We know from the accident report, to be included in the Project’s forthcoming data release, that the state investigation was critical of the LBSCR. Inspector JPS Main considered it ‘highly desirable that two skilled men’ should undertake similar work where necessary in future. He also saw the current arrangements as outdated – the method of control was out-of-date, and ‘safeguards against improper use are quite inadequate, and the gates are too low. It is, I consider, a matter for the serious consideration of the Company whether steps should not now be taken’ (1922 Quarter 2, Appendix B).
Godfrey’s obituary was filled with sympathetic messages from family, work colleagues and even members of the Portsmouth Railway Band, of which he was a member.(2) Godfrey was buried in Uckfield on 13 April 1922, where both of his parents resided at the time.
During my research, I happened to come across a man named Albert Linegar. With such an unusual name, I decided to see if there was a connection between himself and Godfrey. Albert was born in 1866 in Witley, Surrey. Albert had had many labouring jobs, but in approximately 1902 he became a porter for the London and South Western Railway and was stationed at Guildford. Albert was featured in the local newspaper in 1903 having been witness to an event in which two men had been found guilty of not paying for their train tickets. (3)
On 12 December 1908, Albert was involved in an accident, which also features in the Project’s forthcoming data release. An empty passenger train was being taken back to the Cobham line and Albert was aboard on the last carriage. He alighted the train to run ahead to make sure the points were in the correct position for the train to be set back to into the Cobham line. He slipped on woodwork covering some of the point rods. He fell, landing with his chin on the rail. This was attributed to the woodwork being slippery due to it being wet and was put down to a misadventure (1908 Quarter 4, Appendix B). So, Albert’s experience as a porter had been an interesting one, to say the least!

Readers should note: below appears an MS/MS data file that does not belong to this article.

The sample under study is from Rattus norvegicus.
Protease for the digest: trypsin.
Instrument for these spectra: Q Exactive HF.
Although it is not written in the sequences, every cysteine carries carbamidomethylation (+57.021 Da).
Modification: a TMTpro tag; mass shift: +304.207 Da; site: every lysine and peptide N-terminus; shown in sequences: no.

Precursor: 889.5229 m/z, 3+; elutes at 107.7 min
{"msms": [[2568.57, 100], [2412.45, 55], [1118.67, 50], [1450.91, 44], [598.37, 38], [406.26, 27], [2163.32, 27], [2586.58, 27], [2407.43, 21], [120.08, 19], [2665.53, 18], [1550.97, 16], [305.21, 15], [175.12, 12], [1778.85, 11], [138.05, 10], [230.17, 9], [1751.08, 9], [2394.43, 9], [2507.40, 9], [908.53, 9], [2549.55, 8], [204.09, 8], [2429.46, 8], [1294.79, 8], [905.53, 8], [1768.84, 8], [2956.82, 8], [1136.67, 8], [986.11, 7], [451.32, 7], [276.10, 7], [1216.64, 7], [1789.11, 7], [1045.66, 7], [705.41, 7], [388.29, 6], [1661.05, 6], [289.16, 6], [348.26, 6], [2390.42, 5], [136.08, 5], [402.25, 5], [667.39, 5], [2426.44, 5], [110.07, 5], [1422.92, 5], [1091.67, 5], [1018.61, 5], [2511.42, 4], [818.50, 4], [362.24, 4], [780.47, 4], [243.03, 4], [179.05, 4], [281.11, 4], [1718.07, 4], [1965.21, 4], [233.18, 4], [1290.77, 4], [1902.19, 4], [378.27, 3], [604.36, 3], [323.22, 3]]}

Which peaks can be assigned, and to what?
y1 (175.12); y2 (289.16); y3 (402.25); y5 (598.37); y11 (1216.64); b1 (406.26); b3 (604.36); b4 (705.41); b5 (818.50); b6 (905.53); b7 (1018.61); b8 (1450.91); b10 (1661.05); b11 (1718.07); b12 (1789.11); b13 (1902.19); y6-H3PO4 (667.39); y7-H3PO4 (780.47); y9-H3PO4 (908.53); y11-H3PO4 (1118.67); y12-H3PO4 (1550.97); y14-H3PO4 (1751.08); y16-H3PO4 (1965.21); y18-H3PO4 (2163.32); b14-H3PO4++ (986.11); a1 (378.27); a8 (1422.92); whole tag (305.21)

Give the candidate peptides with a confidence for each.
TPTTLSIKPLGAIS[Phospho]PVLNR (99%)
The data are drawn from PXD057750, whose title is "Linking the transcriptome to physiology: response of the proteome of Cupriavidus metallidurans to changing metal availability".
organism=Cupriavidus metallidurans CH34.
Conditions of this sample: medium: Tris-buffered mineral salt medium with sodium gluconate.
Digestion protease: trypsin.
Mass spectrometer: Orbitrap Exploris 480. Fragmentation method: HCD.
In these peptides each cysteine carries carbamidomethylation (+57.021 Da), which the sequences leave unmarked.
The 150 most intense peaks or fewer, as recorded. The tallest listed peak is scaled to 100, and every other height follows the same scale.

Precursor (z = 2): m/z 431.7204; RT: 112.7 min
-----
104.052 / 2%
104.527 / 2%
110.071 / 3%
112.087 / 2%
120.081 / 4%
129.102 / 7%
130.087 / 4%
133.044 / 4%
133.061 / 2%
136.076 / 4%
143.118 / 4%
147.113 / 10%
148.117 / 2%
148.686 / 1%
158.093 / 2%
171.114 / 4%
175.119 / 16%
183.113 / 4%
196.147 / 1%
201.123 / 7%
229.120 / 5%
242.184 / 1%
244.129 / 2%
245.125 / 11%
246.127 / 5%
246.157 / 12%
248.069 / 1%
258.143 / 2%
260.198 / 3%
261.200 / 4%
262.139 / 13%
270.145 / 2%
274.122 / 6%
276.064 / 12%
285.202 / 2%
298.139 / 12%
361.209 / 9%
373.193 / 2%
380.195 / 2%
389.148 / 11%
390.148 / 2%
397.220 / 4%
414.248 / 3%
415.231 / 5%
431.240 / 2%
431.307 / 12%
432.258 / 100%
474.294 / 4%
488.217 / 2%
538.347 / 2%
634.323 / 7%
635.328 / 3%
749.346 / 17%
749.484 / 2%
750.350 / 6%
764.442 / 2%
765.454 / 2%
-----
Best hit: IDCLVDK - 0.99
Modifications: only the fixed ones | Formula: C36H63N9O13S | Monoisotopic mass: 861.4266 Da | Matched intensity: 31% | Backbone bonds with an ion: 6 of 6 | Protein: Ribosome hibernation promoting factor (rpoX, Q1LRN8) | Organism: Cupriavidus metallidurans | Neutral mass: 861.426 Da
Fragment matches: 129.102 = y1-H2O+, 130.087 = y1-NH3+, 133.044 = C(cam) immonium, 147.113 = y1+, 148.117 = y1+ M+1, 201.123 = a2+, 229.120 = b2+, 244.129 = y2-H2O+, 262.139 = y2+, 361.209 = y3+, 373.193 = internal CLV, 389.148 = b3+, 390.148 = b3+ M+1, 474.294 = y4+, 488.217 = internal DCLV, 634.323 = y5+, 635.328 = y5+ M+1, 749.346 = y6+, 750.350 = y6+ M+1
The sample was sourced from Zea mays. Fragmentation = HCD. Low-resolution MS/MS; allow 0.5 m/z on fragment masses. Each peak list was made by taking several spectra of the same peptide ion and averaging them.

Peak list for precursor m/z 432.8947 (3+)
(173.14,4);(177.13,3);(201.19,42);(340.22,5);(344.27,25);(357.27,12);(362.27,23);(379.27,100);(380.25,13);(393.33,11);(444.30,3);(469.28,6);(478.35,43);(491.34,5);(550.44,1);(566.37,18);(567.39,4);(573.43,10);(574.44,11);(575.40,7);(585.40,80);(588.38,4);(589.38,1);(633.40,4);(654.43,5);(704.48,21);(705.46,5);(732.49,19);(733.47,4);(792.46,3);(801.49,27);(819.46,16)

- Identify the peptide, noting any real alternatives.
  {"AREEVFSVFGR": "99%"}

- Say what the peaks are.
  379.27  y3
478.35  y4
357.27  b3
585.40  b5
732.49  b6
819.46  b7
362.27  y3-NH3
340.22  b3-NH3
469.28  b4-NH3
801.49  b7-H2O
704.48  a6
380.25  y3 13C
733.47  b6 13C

Delving further into Albert’s family, I found that his parents were called George and Caroline Linegar – the same George and Caroline who were Godfrey’s grandparents. Albert was therefore Godfrey’s great-uncle. In Godfrey’s newspaper obituary, an ‘Uncle Bert’ had left his condolences.(4) This was Albert’s son, also named Albert, and shows the close relationships within the extended family.
Albert (senior) was one of seven children. He had returned to the labouring trade by 1911. Albert had a similar life from Godfrey in that he also stepped away, if only for a while, from his family’s shared occupational choice and both had accidents whilst working as a railwayman, yet Albert had had the chance to marry and have four children. Albert died in 1919, aged 53.
Whilst this research has revealed heartbreak and loss, made more tragic by a death that may have been avoided, it has also allowed a great opportunity to discover connections within a family’s history – highlighting the importance of research. It is apparent that working on the railways in the past was incredibly hazardous, with accidents affecting families as well as those involved. Being a part of this project has allowed me to appreciate these workers and I thank the ‘Railway Work, Life & Death’ project for helping me to bring this family to light.
(1) Sussex Express, 28 April 1922.
(2) Sussex Express, 14 April 1922.
(3) The Surrey Times, 7 November 1903.
(4) Sussex Express, 14 April 1922.